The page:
31 Days of Oscar Blogathon: Van Heflin in Johnny Eager (1941)

Van Heflin was a standout in Johnny Eager.

Van Heflin was a standout in Johnny Eager.

You don’t hear a lot about Van Heflin these days.

When the classic conversation rolls around to actors of the Golden Age, you can pretty much count on the names of Clark Gable and Cary Grant popping up, along with Humphrey Bogart and James Cagney – maybe William Holden, Gary Cooper, and Spencer Tracy. James Stewart. Gregory Peck. Edward G. Robinson.

I think you’d have to be talking for a long time before someone mentioned Van Heflin.

And that’s a shame, because Heflin had some acting chops that could rival the best of them, as he proved in such features as The Strange Love of Martha Ivers (1946), Madame Bovary (1949), The Prowler (1951), Shane (1953), and the film that earned him the Academy Award for Best Supporting Actor – Johnny Eager (1941).

Jeff was Johnny's right hand man.

Jeff was Johnny’s right hand man.

Released relatively early in Heflin’s three-decade-long career, Johnny Eager stars Robert Taylor in the title role – a sort of wolf in deceptively handsome sheep’s clothing. On the outside, Johnny is a mild-mannered parolee who’s paid his debt to society and is working his way through the right side of life as a taxicab driver.

On the inside, he’s a ruthless racketeer who’ll stop at nothing – even murder – to achieve his illicit aspirations. Heflin portrays Jeff Hartnett, Johnny’s right-hand man. And Heflin doesn’t just portray Jeff – he inhabits him.

Jeff was the most well-read hood in film.

Jeff was the most well-read hood in film.

Jeff’s primary and most outstanding character trait is his, shall we say, fondness for the bottle. In fact, we can say that Jeff and the bottle are having quite the steamy love affair. But that’s not all there is to Jeff – Heflin (assisted generously by screenwriter John Lee Mahin) creates a multifaceted character who’s intelligent, well-read, and sensitive. He quotes Shakespeare at the drop of a hat, uses polysyllabic, 12-dollar words, and makes literary references that would make a head librarian beam with pride. And although he’s firmly ensconced in the life of the underworld, he seems to be in a constant struggle, with the reality of his vocation battling against his deep-seated morals and values. In fact, when once asked by Johnny why he drinks so much, Jeff responds, “Every now and then I’ve got to look in a mirror.”

Jeff was the perfect guy to have your back.

Jeff was the perfect guy to have your back.

We get our first hint of Jeff’s persona before we see him – Johnny’s flavor-of-the month, Garnet (Patricia Dane), is complaining to Johnny about something Jeff has said to her: “If you’re looking for Mr. Hartnett, he was here earlier this morning . . . but he wandered away, full of gin and big words. Say, who was Herod Agrippa? He said you were the modern-day Herod Agrippa. And then he said I was your inamorata. I’m going to get a load of what that means, too.”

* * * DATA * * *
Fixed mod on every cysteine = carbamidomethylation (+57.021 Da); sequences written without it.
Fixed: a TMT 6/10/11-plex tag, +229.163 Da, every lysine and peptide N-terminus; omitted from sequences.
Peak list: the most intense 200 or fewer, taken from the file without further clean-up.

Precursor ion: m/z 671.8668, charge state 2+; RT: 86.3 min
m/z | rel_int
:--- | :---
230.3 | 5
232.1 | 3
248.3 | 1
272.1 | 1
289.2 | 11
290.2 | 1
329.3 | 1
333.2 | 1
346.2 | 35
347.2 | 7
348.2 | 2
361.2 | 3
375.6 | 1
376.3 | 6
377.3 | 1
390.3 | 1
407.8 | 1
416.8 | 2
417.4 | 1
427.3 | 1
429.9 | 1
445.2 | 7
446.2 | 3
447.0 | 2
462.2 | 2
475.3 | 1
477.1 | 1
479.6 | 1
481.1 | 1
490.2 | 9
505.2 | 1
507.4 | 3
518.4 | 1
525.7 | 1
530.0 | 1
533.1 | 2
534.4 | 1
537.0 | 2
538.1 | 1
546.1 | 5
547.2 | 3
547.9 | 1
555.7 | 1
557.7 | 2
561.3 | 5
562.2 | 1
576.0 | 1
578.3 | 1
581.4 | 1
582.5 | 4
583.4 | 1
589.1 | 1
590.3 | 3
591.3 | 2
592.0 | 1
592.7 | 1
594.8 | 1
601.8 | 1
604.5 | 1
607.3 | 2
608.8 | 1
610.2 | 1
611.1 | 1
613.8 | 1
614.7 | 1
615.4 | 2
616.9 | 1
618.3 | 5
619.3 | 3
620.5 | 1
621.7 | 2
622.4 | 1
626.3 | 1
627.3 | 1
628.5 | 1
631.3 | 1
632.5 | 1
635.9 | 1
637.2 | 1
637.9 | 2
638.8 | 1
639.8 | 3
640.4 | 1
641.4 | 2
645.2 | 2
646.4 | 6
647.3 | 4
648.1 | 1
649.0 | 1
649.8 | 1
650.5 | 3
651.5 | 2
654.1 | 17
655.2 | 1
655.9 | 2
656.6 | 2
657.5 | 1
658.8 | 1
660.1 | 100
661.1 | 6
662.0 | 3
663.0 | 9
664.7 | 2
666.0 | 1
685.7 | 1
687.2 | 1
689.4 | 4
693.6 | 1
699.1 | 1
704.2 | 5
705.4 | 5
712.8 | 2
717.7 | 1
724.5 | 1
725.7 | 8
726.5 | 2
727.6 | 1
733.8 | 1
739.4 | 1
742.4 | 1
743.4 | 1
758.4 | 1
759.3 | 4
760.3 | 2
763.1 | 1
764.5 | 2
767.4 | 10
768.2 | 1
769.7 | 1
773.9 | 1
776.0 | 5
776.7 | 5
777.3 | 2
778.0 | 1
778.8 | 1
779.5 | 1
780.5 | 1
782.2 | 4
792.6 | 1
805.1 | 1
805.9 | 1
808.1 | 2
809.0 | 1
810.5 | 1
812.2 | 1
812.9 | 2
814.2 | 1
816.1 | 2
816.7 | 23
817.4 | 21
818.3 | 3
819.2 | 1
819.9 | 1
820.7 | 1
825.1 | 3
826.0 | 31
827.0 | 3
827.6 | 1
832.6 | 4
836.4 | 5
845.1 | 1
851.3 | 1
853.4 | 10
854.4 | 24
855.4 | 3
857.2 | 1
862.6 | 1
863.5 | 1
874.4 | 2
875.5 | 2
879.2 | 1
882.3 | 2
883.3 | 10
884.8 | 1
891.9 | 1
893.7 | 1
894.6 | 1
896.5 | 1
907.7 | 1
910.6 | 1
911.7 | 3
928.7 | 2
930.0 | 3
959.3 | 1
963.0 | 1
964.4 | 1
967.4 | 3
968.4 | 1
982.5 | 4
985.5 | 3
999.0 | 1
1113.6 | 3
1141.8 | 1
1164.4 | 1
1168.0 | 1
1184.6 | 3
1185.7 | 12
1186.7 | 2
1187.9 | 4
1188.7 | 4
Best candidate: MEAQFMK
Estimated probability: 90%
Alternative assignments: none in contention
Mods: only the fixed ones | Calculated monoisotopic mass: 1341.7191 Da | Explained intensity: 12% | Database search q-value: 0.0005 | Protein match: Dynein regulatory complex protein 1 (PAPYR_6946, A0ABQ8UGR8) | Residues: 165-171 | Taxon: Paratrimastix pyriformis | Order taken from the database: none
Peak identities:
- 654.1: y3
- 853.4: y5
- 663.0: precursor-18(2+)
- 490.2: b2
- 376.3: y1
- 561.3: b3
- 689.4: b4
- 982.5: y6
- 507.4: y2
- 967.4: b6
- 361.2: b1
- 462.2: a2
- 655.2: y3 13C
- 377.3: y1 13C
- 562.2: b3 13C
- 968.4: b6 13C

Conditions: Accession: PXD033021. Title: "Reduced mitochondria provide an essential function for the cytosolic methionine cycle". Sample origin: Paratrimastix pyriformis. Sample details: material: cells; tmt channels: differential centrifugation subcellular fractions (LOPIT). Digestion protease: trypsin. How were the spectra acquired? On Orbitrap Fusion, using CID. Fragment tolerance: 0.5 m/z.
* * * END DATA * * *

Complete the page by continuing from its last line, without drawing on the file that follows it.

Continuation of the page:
Jeff doesn’t show up in the flesh until more than 20 minutes into the film, but when he does, he makes an instant impact. He’s in a state that we’ll come to expect – three (or possibly four) sheets to the wind. And when Johnny points out his drunken state, the ever-erudite Jeff rejoins, “Now, Eager, that’s obvious. Very obvious. Don’t be obvious. You’re out of character when you’re obvious. Adroitness is your racket. Hard, clever and adroit – that’s your description.”

Jeff was Johnny's friend, protector, and conscience.

Jeff was Johnny’s friend, protector, and conscience.

Jeff is more than Johnny’s aide-de-camp. Despite the fact that he’s either drunk, on his way to getting drunk , or recovering from being drunk, he serves as Johnny’s highly perceptive conscience, never hesitating to analyze his boss and share the results of his scrutiny. Take the scene where Johnny sends his soon-to-be-former gal, Garnet, off to Florida. Jeff sits silently by, sipping brandy from a teacup while Johnny lowers the subtle boom, but the moment Garnet leaves, Jeff doesn’t bite his tongue. “Poor Garnet, she’ll hang around in Florida eating her heart out until it finally dawns on her that Lancelot is not coming. Johnny, why didn’t you tell her the truth, the poor kid.” Jeff also acknowledges that he doesn’t care for Garnet, but he does feel sympathy toward her, explaining that “you can feel sorry for someone you don’t like if you’ve got a heart or soul or decency. I guess you don’t know what I’m talking about.”

Heflin was touching and poignant in the film's final scene.

Heflin was touching and poignant in the film’s final scene.

But while it cannot be denied that Jeff “tells it like it is” when it comes to Johnny, it is also clear that he loves Johnny more than anyone in the world – more than Garnet, and more than the woman who steals Johnny’s heart, Lisbeth Bard (Lana Turner). And nothing can diminish that love. Not Johnny’s misdeeds, not his insults – not even a punch Johnny lands on Jeff’s chin (and which lands Jeff on the floor) after Jeff makes an especially insightful and stinging observation. No matter what Johnny does or is, Jeff doesn’t give up on him. And in the final reel (spoiler ahead – sorry!), when Johnny meets his end, it’s Jeff who cradles him and cries over his lifeless body.